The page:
A few weeks after a disaster hits, the focus shifts toward reconstruction. Following Hurricane Dorian, the people of the Bahamas have found their homes damaged or leveled to the ground. Houses are now ghostly shells of debris. An estimated 70,000 people have been left homeless by the storm.
“We have nothing left so… we just have to see what [lies ahead],” said Romain, a father of four. He hid his children under a bathroom sink to protect them during the category 5 storm.
Hurricane Dorian tore apart Romain’s house. The flooding that the storm caused also led to saltwater contamination of water sources. Stored-water supplies have been ruined by the 20-foot surge and sustained 185 mph winds. With no viable freshwater sources on the islands, Water Mission is using a specialized water purification process called reverse osmosis to give survivors like Romain access to safe water.
Reverse osmosis is a process that filters saltwater before it is treated. Each reverse osmosis system can produce enough safe water for thousands of people daily. The systems will remain in place for as long as necessary, will be optimized and reconfigured as needs change, and will serve survivors to and through reconstruction.
Historically, Water Mission has responded to both emergent and long-term needs that result from a disaster situation. In the Bahamas, as in previous disaster response initiatives, the goal is to not only offer immediate access to safe water; we also assist local leaders and communities in rebuilding, and aim to equip them for the lengthy and complex work of reconstruction.
This month marks two years since Hurricane Maria struck Puerto Rico. In 2017, Water Mission’s disaster response teams moved quickly to assess the situation in Puerto Rico and develop an appropriate plan for providing safe water to the island.
Puerto Rico had a unique problem: hundreds of rural communities had functional water systems in place, but they were inoperable because the power had been knocked out. Our team focused on reconnecting existing water systems to reliable power sources. For many communities, the answer was solar power.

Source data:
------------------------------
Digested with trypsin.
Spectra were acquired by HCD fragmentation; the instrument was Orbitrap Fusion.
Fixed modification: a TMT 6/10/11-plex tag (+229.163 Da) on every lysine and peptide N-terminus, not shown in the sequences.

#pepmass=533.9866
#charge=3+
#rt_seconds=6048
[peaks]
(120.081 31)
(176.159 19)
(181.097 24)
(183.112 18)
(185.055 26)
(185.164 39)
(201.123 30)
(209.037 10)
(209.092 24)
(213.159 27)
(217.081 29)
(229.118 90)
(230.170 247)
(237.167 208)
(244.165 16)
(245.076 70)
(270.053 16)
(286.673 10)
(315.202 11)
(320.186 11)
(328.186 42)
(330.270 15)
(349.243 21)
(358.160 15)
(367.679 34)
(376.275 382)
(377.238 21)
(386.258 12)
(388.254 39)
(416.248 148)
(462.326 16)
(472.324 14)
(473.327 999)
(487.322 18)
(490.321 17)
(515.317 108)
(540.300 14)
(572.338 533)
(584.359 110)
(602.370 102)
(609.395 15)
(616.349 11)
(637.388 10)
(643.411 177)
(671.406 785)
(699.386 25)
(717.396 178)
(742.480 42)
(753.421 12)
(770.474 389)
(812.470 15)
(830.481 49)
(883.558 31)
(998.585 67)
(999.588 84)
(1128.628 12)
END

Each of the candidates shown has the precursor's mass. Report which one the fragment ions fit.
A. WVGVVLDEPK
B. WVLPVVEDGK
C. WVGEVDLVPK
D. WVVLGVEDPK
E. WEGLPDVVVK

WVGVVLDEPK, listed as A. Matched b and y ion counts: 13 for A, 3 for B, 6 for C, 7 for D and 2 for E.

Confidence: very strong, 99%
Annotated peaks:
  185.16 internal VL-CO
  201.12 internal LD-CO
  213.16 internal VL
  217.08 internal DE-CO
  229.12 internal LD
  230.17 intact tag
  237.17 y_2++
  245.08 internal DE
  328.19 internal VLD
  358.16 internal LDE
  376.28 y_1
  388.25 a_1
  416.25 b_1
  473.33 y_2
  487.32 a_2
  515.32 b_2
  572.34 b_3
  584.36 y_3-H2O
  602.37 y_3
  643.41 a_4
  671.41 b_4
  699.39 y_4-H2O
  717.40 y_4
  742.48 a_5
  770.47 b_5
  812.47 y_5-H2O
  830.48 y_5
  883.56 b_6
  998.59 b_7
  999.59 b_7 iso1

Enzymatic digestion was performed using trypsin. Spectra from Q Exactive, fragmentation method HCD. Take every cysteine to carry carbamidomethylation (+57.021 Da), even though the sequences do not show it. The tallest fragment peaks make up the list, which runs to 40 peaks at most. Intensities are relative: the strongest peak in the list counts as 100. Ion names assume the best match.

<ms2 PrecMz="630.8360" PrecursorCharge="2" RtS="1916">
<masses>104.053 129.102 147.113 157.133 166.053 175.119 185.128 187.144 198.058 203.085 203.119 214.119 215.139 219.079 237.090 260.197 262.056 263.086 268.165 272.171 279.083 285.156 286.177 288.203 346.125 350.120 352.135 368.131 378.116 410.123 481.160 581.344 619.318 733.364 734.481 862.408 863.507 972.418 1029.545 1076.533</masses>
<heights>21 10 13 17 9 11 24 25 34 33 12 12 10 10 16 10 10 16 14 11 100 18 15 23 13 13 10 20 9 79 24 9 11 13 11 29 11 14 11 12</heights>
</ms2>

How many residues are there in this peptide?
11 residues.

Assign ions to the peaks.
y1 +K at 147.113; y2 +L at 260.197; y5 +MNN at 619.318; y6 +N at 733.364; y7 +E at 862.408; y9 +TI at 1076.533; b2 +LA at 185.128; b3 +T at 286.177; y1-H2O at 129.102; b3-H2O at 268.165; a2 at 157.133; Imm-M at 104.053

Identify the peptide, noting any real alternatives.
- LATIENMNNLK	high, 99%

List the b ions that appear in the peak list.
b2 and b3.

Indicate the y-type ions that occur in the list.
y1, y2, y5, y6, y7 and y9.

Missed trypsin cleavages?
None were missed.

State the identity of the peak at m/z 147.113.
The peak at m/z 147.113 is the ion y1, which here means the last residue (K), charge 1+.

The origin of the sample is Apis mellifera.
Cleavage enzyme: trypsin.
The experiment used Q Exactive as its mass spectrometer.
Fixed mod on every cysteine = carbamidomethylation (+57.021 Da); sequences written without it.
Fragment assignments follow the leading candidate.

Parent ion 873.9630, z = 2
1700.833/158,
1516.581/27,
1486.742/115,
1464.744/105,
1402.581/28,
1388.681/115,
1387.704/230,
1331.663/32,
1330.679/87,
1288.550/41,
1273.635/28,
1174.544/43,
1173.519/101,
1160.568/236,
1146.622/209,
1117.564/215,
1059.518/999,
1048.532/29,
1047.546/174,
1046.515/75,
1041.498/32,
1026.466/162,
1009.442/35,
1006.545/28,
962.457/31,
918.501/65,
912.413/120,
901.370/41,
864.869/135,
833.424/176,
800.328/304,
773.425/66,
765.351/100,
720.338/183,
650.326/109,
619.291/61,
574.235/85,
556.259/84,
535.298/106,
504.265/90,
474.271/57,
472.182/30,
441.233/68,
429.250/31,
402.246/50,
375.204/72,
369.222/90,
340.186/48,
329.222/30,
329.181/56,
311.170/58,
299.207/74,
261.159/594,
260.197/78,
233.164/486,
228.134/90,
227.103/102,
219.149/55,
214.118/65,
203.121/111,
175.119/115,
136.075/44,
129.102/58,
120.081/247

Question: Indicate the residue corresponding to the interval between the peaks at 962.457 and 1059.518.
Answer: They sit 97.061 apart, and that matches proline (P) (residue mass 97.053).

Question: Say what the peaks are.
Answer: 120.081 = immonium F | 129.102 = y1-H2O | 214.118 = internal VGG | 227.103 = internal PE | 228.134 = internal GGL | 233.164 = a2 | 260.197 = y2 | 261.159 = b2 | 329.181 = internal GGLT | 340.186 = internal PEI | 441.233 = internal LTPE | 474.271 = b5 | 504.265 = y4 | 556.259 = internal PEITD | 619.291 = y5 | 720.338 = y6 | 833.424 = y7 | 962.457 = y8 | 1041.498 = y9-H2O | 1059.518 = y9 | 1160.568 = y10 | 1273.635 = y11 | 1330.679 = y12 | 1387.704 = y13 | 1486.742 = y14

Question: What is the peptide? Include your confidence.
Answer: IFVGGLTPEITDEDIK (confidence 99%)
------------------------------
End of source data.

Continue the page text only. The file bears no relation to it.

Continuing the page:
Weather-related power outages still occur throughout the island. Because of this, we have installed independent solar micro-grids that can support safe water production when the island loses power. And we are about to install a Kohler power-blending unit, which switches between solar and grid power when necessary — ensuring that water is flowing continually, day and night.
In some parts of Puerto Rico, we are finishing work in schools that will serve as community shelters for future emergencies. According to Water Mission’s project manager in Puerto Rico, Matt Conger, “We have modified the plumbing, added extra faucets in the schools’ kitchens, and assembled kits with two water tanks. The tanks will be filled by the fire department prior to a hurricane and should provide water for a week.”
We have worked with the American Red Cross, Massachusetts Institute of Technology’s Lincoln Lab, and government entities to ensure the success of these projects in Puerto Rico. Cooperating with the local government in Puerto Rico as well as other NGOs is the most strategic and efficient way to help in such a situation. We maintain this perspective in the Bahamas.
While access to safe water is an important and immediate need, it is not the only one. World Central Kitchen is serving food to both Bahamians and responders, and Heart to Heart International is providing medical care. These are just two of the other organizations on the ground in the Bahamas, and we are providing them with safe water so that they can operate and bring much-needed relief.
The road to recovery is long, both in the Bahamas and in Puerto Rico. Working with local municipalities, other NGOs, local leaders, community members, and corporate partners ensures that our responses to Hurricane Dorian and Hurricane Maria are efficient and viable now and in the future.
We know that our brothers and sisters in the Caribbean wish to have their homes and nations restored. As Romain said, “We want everybody to come back to living [in] our place, on our island. Please come back. That’s what we need.”